On the plus side I figured out the fuel temp circuit (P0183), evap (P0447), and code P1400. Just started cutting wires leading to the back of the car. For the fuel temp circuit I just had to run a 3.5k resistor between the red/light blue and black/yellow wires. The wires for the other two codes were constant 12V from the rear, even with the ignition off. So I found a constant 12V (should eventually try to find something switched so it doesn't drain the battery). By accidentally touching it to ground and blowing the fuse found out it's for the clock / interior lights. First wired that through a 10 ohm resistor to the two wires for the other codes. Green/black for P1400, brown/yellow for P0447. Smoked that resistor pretty quick. Then put in a 3.9k resistor, didn't smoke, no codes.




At this point the only thing going to the back is the 8 wire plug for the fuel pump, which actually looks the same as the one in the 99. I plan on just running a new fuel pump wire anyhow, the one in the 99 is pretty small gauge and corroded. So still have to sort out which of those wires goes to the fuel pump.


I had unplugged over half the connections to the underhood fuse block when we were on our unplugging spree the other day.  Had to plug most of them back in to get the alternator back to charging 14.5V. If you unplug one of them it goes to 15.5V!


Before we started on the rest of this, I drove it around the block. The speedo only registered over about 30mph, but then it and the cruise control worked.


We messed with the P0051 H02S heater control circuit low code.  Figure if nothing else it would be nice to get the check engine light off so if it came on we'd know we have a new code.  This appears to be the driver's side O2 sensor heater, which has no continuity between the two adjacent pins (pass side OK). Tried putting in several different resistors but can't get rid of the code.


Seemed like only the passenger side fan would come on, so I messed with that. Got a temp sensor so I could plug it in and heat it up to get the fans to come on. Sort of worked, but it would cool back off quickly, especially with the fans on. The harness end has +5V on one side of the pair of pins. The third pin gets 10V from the harness and is 1k ohms to ground through the sensor.  I'm just going to start using a lowercase o for ohms.  The temp sensor across the two pins is about:

3k ohms = 55F

1k ohms = 109F

120o = 210F

47o = 210F

So I left the 47o resistor in, which made the ECU try to turn the fans on. Each fan has four pins, two hot and two ground. One of the ground pins is always grounded, although I think the resistance was high (18o?). The other one gets grounded by the fan relay on the firewall, but that was high resistance, about 18o. The two hot leads are switched on by relays main 1 and main 2 (or sub 1 and sub 2).  There is also a 30A fuse for each fan, the one for the main fan was blown so I replaced that.  Main fan is driver's side, sub fan is passenger side. Relays all seemed good, ground pins are getting grounded (more or less), hot pins are 12V. What's strange is that unplugging the temp sensor will cause the fan to run on low, high, and seemingly higher than normal and cycle between those for a while. Driver's side never works, so I assume that motor is bad. When we wire this up to the fans in the 99 we'll make sure the ground is low resistance.  Plan on just using the fans in the 99 and this wiring.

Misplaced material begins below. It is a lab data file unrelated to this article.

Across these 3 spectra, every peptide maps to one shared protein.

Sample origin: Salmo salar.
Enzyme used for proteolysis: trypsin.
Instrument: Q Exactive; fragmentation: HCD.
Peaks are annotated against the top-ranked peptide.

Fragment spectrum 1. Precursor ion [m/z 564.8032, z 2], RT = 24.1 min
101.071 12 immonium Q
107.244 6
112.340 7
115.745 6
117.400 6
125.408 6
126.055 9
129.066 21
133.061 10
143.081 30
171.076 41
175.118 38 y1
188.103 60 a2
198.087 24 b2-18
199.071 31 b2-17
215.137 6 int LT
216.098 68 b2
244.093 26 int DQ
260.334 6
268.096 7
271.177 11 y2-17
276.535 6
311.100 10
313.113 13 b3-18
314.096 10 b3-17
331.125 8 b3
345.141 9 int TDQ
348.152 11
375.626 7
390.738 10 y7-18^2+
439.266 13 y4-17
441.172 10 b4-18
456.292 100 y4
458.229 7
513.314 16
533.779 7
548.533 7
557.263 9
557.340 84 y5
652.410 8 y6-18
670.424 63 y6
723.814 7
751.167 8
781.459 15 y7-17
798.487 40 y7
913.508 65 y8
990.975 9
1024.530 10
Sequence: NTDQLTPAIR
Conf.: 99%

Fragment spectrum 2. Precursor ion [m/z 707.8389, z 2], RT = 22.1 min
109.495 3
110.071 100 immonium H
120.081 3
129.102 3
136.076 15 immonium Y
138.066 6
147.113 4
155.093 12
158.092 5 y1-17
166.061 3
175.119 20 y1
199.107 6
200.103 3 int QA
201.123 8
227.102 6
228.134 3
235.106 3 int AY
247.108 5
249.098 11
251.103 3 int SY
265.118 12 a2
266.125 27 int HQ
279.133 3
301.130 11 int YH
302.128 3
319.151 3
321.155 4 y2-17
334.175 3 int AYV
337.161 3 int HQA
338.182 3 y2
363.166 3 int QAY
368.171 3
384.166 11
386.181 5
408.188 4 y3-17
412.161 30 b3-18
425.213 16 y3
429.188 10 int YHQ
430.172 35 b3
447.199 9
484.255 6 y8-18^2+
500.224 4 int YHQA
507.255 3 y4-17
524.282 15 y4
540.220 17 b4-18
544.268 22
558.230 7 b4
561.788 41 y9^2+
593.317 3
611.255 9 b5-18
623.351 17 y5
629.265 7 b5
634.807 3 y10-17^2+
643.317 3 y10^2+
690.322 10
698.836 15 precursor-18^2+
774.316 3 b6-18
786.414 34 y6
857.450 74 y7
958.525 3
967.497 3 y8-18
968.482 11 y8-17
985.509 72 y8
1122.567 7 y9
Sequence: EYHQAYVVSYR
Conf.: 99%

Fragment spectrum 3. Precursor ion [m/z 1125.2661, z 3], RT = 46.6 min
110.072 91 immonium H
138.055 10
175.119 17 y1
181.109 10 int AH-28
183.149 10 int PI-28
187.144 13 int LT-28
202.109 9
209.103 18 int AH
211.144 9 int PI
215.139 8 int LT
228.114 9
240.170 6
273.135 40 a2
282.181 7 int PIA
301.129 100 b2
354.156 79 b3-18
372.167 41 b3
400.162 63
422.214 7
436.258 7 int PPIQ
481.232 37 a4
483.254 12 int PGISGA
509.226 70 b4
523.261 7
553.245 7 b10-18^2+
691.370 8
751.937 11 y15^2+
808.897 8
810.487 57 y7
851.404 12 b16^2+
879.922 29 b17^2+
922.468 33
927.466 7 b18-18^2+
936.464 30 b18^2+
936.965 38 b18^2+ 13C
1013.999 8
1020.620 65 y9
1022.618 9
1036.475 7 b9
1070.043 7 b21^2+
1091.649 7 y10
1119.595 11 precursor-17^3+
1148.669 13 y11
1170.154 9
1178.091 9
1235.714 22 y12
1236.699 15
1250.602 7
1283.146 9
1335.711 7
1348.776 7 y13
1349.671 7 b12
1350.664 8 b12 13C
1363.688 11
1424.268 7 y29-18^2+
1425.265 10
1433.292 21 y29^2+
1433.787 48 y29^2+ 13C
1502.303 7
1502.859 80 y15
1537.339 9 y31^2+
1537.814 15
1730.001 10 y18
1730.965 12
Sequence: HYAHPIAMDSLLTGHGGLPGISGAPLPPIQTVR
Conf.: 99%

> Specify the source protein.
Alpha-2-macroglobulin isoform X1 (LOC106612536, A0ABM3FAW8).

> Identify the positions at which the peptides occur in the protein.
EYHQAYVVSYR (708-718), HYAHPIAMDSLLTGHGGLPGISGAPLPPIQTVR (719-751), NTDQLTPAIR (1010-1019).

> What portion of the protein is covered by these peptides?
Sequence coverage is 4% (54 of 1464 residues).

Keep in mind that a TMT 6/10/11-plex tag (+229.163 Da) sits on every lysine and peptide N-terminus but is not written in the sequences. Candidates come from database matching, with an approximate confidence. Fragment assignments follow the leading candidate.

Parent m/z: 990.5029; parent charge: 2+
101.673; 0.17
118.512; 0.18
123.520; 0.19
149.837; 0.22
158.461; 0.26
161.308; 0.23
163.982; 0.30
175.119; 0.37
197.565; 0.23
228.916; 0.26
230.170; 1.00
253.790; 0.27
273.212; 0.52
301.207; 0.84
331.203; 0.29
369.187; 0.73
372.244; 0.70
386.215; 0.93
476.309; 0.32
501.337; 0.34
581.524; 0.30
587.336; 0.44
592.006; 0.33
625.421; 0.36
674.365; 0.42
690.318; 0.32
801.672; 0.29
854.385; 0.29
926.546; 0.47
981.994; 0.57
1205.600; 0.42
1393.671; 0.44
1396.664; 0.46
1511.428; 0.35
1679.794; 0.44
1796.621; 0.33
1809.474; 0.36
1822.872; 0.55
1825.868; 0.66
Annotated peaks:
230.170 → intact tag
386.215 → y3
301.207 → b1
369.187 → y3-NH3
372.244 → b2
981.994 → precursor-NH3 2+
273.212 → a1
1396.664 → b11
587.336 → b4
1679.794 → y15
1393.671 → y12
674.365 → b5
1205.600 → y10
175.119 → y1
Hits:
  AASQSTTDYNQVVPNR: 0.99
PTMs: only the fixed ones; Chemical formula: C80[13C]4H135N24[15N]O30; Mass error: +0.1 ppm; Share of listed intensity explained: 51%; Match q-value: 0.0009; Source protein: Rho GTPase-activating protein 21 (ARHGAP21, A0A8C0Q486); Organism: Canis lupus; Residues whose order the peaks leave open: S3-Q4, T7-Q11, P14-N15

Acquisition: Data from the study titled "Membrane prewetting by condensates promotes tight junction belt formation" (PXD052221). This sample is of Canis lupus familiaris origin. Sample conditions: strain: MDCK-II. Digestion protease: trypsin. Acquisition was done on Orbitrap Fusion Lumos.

Link to comment
Share on other sites

Finally, what I've heard is the hardest part of making this swap work, the transmission control module (TCM).  We figured the easiest way was to keep it and just trick it into thinking it's still connected to an auto trans (again, thanks to the rs25 thread).


First thing I tried with the trans was to unplug the passenger side plug on the top of the trans (B11/T4).  Car won't start.  Plugged that back in and unplugged the driver side plug (B12/T3).  Engine started but had a P0866 TCM Communication circuit high code, the fuel level code (probably because the VSS wires go through that plug so the speedo doesn't work), and the engine seemed down on power.  Plugged that back in and unplugged one of the plugs from the TCM, got a P0866.  Unplugging just the other connector to the TCM gives the P0866 and P1698.  With either or both unplugged you can still drive the car but it seems to be very low on power, won't go over 2000RPM in drive, but seems faster in reverse.  Only so hard you want to test that in the alley though.

It was about at this point that I realized the 2002 FSM shows three plugs for the TCM and ours has only two.  Three plugs appears to be for the VDC model.  It does seem to show the right colors for the plugs at the trans.  I downloaded the 2001 supplement for 6 cylinder which seems to show the right plugs and wire colors for our TCM, but the colors for the plugs at the trans are the wrong colors in the 2001 FSM.  Car was built 10/01.